The payment, of up to pounds 2,000, would add up to pounds 1.2m to the construction bill for the project (the JLE) which is already millions of pounds over budget and 18 months behind schedule. The cost has soared from an original budgeted pounds 1.8bn to more than pounds 3bn.
The demand forms part of a redundancy settlement for workers, a common practice on any project with a final end-date. However, the issue is likely to be politically sensitive because of concern over the delays to the JLE.
The engineering union AEEU is negotiating the workers' terms with Drake & Scull, the main electrical contractor on the link. Both sides are furious at reports that the pay-offs could reach pounds 5,000 a person. A senior AEEU official said: "The union is in discussion with the company about the position of the men following completion of the project. But the figures being bandied around are way off the mark, very misleading and potentially damaging to industrial relations on the project."
It is understood relations between managers and unions on the project are much improved since last year when a series of disputes culminated in a 10-day unofficial walkout by the electricians. At the time, London Underground made clear it was deeply disappointed with the low levels of productivity among the electricians.
A Jubilee Line spokeswoman said discussions had been going on between unions and Drake & Scull management since Christmas. "They cover wide- ranging issues to improve productivity by electricians working for Drake & Scull on the JLE. These discussions reflect the JLE's concerns about the low level of productivity achieved on electrical installations."
Drake & Scull will discuss the settlement plan on Monday when the two sides meet to review a "peace plan" on industrial relations for the remaining nine months of the project. This is understood to include issues such as disciplinary action, training seminars and health and safety. It could include an independent audit of safety along the 11-mile route and an increase in the number of safety advisers.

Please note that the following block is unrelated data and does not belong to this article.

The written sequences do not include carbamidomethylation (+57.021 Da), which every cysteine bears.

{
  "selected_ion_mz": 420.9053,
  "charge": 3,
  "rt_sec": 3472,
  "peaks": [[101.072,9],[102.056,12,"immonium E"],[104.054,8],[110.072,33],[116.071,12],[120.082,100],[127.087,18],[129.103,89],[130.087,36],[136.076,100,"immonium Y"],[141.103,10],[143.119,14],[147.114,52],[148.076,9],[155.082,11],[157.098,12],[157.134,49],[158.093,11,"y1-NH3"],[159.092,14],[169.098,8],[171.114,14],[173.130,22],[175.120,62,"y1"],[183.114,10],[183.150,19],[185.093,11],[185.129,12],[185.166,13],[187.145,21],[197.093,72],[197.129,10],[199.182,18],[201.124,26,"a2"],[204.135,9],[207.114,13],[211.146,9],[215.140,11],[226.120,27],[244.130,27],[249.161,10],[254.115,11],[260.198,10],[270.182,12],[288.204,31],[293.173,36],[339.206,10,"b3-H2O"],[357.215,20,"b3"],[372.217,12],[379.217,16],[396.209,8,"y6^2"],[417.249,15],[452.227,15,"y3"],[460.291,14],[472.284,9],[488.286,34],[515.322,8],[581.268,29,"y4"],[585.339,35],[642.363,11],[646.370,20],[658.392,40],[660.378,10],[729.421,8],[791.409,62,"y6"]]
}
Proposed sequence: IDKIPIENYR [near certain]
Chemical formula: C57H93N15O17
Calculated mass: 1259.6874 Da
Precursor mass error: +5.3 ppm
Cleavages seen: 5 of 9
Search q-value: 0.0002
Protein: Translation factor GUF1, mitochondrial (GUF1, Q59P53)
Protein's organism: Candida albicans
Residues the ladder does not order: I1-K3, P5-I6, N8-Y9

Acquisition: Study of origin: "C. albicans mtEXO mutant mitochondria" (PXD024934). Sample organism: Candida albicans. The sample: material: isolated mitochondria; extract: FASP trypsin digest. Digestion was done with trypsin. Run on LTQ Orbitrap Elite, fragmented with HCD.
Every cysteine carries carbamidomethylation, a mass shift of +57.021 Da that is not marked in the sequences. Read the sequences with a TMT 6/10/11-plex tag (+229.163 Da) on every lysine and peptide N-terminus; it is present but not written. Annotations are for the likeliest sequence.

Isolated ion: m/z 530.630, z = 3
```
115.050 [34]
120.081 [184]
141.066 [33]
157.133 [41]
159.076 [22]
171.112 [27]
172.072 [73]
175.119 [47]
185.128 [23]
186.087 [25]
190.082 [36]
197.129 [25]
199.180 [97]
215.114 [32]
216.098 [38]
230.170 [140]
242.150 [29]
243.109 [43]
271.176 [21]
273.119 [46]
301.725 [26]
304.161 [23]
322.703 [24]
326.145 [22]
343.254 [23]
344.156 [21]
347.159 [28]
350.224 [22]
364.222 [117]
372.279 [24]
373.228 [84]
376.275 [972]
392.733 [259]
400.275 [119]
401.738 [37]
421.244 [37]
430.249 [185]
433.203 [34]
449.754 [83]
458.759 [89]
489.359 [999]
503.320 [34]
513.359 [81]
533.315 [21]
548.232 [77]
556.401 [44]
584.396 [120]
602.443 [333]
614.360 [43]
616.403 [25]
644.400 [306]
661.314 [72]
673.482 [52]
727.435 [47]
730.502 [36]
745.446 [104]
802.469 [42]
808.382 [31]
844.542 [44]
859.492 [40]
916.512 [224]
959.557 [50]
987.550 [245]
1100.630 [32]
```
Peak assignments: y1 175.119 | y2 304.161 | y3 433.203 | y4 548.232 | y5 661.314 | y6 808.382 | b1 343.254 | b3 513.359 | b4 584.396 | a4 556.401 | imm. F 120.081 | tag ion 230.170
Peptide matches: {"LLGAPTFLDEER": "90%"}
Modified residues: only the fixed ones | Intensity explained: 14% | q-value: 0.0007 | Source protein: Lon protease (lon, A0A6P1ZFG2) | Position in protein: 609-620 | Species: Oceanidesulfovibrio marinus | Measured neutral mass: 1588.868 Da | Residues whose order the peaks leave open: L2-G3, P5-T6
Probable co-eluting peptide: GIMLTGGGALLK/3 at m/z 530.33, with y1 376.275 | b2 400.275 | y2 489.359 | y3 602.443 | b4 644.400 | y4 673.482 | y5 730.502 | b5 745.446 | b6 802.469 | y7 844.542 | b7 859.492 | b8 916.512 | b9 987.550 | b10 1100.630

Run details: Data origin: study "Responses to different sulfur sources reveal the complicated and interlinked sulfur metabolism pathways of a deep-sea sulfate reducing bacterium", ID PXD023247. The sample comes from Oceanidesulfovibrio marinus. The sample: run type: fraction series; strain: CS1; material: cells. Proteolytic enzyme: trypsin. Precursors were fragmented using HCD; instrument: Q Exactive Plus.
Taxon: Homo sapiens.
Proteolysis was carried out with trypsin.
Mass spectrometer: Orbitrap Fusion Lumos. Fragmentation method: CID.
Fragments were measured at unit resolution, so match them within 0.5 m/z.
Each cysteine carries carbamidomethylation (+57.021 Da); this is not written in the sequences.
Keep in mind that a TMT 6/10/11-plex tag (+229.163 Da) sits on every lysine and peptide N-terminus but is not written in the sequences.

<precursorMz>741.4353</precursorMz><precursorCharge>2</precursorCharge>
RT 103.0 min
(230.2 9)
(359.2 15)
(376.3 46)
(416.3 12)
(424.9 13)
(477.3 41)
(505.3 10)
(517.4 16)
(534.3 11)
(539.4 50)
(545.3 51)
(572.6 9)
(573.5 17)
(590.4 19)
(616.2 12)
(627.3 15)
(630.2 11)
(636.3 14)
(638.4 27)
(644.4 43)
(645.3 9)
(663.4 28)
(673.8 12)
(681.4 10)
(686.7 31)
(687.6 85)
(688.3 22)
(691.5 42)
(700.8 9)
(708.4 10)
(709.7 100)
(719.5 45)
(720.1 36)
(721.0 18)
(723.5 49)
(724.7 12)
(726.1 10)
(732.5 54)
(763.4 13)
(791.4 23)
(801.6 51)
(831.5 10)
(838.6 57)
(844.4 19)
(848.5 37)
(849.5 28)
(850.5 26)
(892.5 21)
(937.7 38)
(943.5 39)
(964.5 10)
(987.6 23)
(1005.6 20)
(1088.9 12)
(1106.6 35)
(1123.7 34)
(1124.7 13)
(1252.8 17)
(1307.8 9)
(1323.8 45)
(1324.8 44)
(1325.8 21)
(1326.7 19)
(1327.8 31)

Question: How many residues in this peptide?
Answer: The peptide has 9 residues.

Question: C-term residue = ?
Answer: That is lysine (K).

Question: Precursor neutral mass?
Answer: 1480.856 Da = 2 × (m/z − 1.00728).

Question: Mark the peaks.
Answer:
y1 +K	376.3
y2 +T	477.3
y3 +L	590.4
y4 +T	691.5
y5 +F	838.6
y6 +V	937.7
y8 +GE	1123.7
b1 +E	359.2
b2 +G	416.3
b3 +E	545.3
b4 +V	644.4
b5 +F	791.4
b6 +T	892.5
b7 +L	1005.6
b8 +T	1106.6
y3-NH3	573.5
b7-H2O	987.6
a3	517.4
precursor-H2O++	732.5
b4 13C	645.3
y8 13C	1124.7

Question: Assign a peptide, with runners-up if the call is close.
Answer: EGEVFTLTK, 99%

The peace talks follow a series of walkouts over pay and safety issues. The 10-day stoppage was sparked by a decision to transfer a dozen electricians from London Bridge to Green Park. The strikers said the men were being victimised because they pointed out deficiencies in a fire-alarm system at London Bridge. Management disputed the claim, arguing that "bloody- mindedness" not health and safety prompted the walkout.
The JLE project has suffered delays since work started in December 1993. London Underground has put back the final opening date three times from March 1998 to October this year. The first phase, from Stratford in the east to north Greenwich, the site of the Dome in south-east London, will now open at the end of April 1999; the second phase to Waterloo at the end of August; and the final link to the existing Jubilee Line at Green Park in late October.
Major inequalities have been revealed in the distribution of lottery awards, according to a survey for Lottery Monitor magazine published yesterday. Four local authority areas received no awards at all last year, some had more than 100.
The average number stands at 16.8, but while Edinburgh had141 - a total of pounds 21.8m - Mole Valley in Surrey, Christchurch in Dorset, the Isles of Scilly and Tamworth in the West Midlands had no money.
The Highlands, Glasgow and Belfast were top after Edinburgh, and the magazine says that was because of the small-grants programme run by the lottery boards in Scotland which helped people to apply for grants of less than pounds 5,000.
A league table based on the amount of lottery money received per head over the past four years put Westminster top, with pounds 1,804.41 per head, and North East Derbyshire bottom, with just pounds 3.90 per person.Reuse content